By five the calls to prayer began to blare into the calm starry night, and my slumbering captain and snoring crew showed no interest in rousing–though the incoming tide had recently refloated the craft.

“‘What is a Muslim?’ [The Prophet] said, ‘It is a person who surrenders his face to Allah’.  What does this mean?  The implication is that the direction of the face is the direction to which we are turning, towards our actions.  If we have abandoned hankering after the fruits of action, fear of the future, and all other psychological aberrations, then that action is pure action.  It is towards and for the absolute, it is for totality, and not for any specific personal purpose.”

Like getting to Zanzibar.  After 26 hours in the loaded leaking “sailboat” I again stepped foot on solid ground [where I waited three hours for the immigration officer].  Made from rough-hewn planks, low-sided, approximately 40 ft. long, the dhow was overloaded with fruit; oranges, pineapples, and the ugly spikey-skinned jackfruit [my seat, bed, and lunch], live chickens and at least one speckled goose, and what seemed a ton of coal.  Shade-chasing and horizon watching all day in silence with the 16 locals.  [One lone conversation was held towards evening with the geographically trained orange-man:  consisting in his naming a city or country on the globe, and my reply of yes or no as to whether I had been there].  A brief thunder-shower [our only real yet un-enduring wind] and a cloudy sunset killed all hope of arriving that day, and I settled in on my pile of jackfruit and pack for an endless evening of painful drowsing.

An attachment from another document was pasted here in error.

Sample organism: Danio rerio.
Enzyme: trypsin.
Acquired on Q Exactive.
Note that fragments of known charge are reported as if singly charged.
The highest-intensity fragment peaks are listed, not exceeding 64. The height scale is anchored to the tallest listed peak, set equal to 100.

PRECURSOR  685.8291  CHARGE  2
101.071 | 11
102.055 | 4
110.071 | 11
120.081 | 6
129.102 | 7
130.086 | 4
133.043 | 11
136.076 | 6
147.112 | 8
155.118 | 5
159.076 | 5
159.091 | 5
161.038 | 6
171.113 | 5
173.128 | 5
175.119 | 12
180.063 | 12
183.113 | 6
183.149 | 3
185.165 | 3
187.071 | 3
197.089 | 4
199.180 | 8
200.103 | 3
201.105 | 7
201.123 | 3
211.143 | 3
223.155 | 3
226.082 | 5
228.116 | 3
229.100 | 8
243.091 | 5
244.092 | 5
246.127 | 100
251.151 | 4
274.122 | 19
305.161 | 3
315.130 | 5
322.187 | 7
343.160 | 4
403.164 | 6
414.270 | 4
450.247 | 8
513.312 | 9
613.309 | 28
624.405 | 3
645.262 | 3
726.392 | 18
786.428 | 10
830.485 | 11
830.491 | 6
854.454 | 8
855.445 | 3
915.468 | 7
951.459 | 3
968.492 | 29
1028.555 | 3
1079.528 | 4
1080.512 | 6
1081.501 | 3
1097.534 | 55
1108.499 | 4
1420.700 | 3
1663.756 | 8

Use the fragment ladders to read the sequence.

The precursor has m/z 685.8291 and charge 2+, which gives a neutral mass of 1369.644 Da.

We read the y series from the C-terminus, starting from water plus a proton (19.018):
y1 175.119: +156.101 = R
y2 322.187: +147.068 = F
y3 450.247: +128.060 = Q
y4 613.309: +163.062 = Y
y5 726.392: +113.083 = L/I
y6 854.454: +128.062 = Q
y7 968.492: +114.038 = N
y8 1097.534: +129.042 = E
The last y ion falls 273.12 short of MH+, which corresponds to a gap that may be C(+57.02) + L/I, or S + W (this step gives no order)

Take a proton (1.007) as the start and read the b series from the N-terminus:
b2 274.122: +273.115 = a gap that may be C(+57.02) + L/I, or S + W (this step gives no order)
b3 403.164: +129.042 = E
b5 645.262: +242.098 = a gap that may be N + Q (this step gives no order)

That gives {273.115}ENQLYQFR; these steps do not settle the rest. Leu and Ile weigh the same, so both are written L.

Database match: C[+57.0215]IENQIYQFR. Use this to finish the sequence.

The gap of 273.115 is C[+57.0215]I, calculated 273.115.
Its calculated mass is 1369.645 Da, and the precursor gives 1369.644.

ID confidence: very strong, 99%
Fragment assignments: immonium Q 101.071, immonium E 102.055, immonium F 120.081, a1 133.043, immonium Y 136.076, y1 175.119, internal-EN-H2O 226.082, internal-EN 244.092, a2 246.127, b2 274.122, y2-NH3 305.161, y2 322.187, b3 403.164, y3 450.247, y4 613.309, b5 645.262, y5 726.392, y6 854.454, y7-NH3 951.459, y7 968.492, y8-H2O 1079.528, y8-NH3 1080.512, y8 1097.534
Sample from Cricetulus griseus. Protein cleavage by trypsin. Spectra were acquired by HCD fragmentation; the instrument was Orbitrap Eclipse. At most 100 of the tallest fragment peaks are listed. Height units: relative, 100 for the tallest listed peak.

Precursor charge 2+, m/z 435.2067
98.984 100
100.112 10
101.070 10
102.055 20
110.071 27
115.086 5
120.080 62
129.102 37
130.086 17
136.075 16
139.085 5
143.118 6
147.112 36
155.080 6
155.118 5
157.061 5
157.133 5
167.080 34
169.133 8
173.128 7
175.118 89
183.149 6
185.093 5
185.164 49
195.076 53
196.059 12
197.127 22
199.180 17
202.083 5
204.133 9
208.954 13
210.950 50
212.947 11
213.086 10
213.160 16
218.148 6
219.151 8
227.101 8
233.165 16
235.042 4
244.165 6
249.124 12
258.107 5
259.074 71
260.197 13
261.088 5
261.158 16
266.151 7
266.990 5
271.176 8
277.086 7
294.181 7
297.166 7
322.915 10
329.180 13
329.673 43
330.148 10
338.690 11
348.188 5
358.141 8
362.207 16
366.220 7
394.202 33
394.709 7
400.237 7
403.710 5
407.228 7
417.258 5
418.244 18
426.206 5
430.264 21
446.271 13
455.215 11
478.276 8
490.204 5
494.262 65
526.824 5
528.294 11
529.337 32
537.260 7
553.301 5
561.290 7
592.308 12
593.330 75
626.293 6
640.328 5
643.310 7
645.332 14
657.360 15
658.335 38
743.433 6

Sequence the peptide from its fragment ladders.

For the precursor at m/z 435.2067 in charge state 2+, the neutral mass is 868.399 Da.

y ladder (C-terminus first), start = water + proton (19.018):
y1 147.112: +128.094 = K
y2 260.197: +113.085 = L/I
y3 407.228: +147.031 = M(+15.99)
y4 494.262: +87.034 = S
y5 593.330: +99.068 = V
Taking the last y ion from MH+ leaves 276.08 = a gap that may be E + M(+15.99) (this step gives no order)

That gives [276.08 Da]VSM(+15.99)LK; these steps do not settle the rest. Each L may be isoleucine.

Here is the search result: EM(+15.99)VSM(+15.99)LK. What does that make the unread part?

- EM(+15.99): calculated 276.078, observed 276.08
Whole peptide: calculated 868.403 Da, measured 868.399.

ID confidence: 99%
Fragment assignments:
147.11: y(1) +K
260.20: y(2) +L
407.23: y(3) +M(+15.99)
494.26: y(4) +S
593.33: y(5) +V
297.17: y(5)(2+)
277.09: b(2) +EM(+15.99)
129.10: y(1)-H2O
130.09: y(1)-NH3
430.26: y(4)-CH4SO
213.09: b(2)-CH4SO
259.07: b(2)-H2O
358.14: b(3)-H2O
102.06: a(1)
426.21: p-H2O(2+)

Click for slideshow

Click for slideshow

As I lay staring eye-tired at the unfamiliar stars, slightly sea-sick and painfully aware of a need to relieve a mounting pressure in my bowels, the clearest, brightest shooting star slid directly through my gaze above the creaking tree-like mast.  I felt what might be described as self-unfoldment:

“The more we become alert, the more we become inwardly single-pointed, the more we observe, the more we can see.”

“When the mind is set free from past shackles and man is liberated from fear of future uncertainties, he can then look at each situation with spontaneity, purity, and clarity.”

“The awakened being is spontaneously in a state of recognition of reality as it unfolds and thereby he is totally at peace and in contentment in all circumstances.”

“If man is not in a state of gratitude, then he is denying the truth, or justifying his ingratitude, his ignorance.  This occurs because he has invested all these years in particular habits or expectations, a type of knowledge, and in whatever else he does.  He recoils from the light of truth which questions the foundations of his ‘security’.   …To meet reality face to face is a dramatic departure from his habits.”

“Time is like a sword, if you don’t cut through it, it will cut you down.”

-[All Quotes From]  “The Sufi Way to Self-Unfoldment”

-Shaykh Fadhlalla Haeri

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~ by Scott Hamilton Peters on March 8, 2009.